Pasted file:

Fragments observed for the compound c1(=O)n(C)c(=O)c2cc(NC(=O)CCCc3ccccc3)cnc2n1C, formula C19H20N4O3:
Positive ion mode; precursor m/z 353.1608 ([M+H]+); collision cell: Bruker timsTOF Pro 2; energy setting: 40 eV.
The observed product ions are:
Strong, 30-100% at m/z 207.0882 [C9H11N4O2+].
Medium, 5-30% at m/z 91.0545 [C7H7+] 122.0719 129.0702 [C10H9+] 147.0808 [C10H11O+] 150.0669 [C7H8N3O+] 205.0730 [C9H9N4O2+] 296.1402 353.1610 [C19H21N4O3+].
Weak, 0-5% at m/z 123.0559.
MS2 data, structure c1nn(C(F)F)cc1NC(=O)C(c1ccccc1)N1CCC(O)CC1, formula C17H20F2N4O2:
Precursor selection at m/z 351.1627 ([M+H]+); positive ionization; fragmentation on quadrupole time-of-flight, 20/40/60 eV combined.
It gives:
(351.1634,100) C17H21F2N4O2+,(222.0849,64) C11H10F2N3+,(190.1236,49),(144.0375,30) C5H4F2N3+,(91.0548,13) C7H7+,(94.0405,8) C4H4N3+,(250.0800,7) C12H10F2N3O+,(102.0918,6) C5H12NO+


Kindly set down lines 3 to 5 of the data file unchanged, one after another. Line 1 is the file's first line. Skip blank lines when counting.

The observed product ions are:
Strong, 30-100% at m/z 207.0882 [C9H11N4O2+].
Medium, 5-30% at m/z 91.0545 [C7H7+] 122.0719 129.0702 [C10H9+] 147.0808 [C10H11O+] 150.0669 [C7H8N3O+] 205.0730 [C9H9N4O2+] 296.1402 353.1610 [C19H21N4O3+].